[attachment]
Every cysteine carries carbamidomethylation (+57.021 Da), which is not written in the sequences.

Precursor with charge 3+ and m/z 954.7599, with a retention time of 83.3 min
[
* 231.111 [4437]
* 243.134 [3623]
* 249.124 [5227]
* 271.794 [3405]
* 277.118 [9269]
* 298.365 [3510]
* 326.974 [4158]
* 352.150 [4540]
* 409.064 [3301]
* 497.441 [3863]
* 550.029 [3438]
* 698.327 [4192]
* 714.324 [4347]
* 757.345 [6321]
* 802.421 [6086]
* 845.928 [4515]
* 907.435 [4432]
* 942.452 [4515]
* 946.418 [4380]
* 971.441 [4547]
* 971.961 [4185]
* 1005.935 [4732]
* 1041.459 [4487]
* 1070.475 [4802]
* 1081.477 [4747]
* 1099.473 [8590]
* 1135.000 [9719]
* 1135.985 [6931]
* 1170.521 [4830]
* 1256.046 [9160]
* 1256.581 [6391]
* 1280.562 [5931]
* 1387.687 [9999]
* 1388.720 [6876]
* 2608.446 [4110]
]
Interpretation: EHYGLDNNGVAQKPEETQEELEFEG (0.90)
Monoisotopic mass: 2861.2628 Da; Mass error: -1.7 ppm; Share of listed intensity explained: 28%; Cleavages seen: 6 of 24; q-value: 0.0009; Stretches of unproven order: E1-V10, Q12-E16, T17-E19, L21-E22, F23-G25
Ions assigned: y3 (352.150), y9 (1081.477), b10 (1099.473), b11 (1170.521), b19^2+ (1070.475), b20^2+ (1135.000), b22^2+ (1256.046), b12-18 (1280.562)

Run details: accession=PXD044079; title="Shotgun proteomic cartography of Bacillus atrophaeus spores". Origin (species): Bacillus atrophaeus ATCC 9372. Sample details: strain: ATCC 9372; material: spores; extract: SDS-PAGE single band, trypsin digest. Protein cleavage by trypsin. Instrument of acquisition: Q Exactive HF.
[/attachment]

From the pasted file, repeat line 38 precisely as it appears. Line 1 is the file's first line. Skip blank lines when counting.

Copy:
* 2608.446 [4110]